Most of us have the occasional nightmare, but sleep paralysis—a strange purgatory between sleep and wakefulness in which you feel wide awake but can’t move and sometimes experience hallucinations—is far less common. The reported prevalence varies, but researchers estimate that the phenomenon affects at least 7% of people worldwide, and iCarly actor Miranda Cosgrove is one of them, she recently revealed on The Kelly Clarkson Show.
Cosgrove was visiting Clarkson to discuss Mission Unstoppable, her educational series for teens in which she profiles women working in STEM (an acronym for the fields of science, technology, engineering, and math, in case you didn’t know). When the “Breakaway” singer asked Cosgrove about her favorite topic covered in the series, she said a sleep paralysis segment hit close to home.
“I’ve experienced sleep paralysis before. I don’t know if that’s ever happened to you guys,” she told Clarkson and fellow guest Djimon Hounsou. ”It’s where you wake up—your eyes are open and you’re lying in bed—but you’re asleep, so your dreams that you’re having seem like they’re happening in the room you’re in. Like, your eyes are open, but you can’t move.”
“That’s terrifying. Have you ever experienced that?” Clarkson asked Hounsou, who said he, indeed, had experienced “something similar” in which he seemed “asleep briefly” but “wide awake” while feeling “paralyzed in the bed.”
According to the National Institutes of Health (NIH), sleep paralysis occurs during or while shifting out of rapid eye movement (REM) sleep, a stage in which some muscles are temporarily paralyzed—also known as muscle atonia. When it happens, consciousness resumes, but your body remains unable to move.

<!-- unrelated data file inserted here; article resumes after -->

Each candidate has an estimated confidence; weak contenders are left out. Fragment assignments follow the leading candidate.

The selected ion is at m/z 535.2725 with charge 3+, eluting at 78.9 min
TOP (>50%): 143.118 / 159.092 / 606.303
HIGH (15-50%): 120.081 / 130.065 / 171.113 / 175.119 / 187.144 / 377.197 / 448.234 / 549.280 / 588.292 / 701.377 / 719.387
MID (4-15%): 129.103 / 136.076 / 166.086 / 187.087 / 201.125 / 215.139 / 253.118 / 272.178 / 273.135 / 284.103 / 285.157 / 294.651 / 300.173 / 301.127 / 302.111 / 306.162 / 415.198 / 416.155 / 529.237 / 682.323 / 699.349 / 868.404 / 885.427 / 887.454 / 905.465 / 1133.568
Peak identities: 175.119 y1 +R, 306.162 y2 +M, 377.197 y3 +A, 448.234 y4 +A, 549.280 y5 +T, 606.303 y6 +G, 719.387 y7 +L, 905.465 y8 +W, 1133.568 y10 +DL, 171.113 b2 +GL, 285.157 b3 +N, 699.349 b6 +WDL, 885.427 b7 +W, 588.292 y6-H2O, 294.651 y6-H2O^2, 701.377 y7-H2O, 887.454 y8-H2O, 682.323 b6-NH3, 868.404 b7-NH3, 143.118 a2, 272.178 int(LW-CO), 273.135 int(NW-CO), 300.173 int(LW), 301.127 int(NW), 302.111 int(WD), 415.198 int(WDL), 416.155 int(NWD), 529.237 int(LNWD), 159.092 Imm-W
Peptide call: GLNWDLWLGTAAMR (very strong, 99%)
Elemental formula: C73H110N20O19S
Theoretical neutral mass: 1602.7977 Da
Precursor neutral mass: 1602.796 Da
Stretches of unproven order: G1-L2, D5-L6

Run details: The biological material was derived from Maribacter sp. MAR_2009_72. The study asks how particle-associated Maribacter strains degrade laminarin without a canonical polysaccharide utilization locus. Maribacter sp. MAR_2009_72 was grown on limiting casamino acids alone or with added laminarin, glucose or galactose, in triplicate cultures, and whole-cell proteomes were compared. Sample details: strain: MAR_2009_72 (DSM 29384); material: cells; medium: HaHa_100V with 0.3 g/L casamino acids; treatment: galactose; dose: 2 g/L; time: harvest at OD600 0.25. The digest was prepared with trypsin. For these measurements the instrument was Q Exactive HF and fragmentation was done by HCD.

Episodes also often involve hallucinations, usually of a dangerous person or presence in the room, as well as feelings of chest pressure perceived as suffocation, per the NIH. Research shows sleep paralysis lasts for about six minutes on average but can be anywhere from seconds to 20 minutes long (!). According to Mount Sinai, the paralyzation usually ends on its own or at the feeling of another person’s touch.
Sleep paralysis has no known direct cause, per the NIH, but mental health conditions including anxiety and post-traumatic stress disorder, as well as factors such as sleep hygiene and family history, are all potential contributors.
“It’s so scary,” Cosgrove told Clarkson. “The best thing you can do is have a really set sleep schedule and try to really stick to it, because it usually happens when you’re stressed or really tired.”
The NIH corroborates that advice and also recommends a comfortable sleep environment with little light, cutting down on caffeine and alcohol (especially in the evenings), and avoiding screens—from phones, laptops, TVs—for at least 30 minutes before bed.
After hearing Cosgrove and Hounsou’s stories, Clarkson was relieved to report that she’s never had an episode of sleep paralysis, despite living a relatively busy, stressful life. “I’ve never experienced that,” she said. “So maybe I’m doing alright.”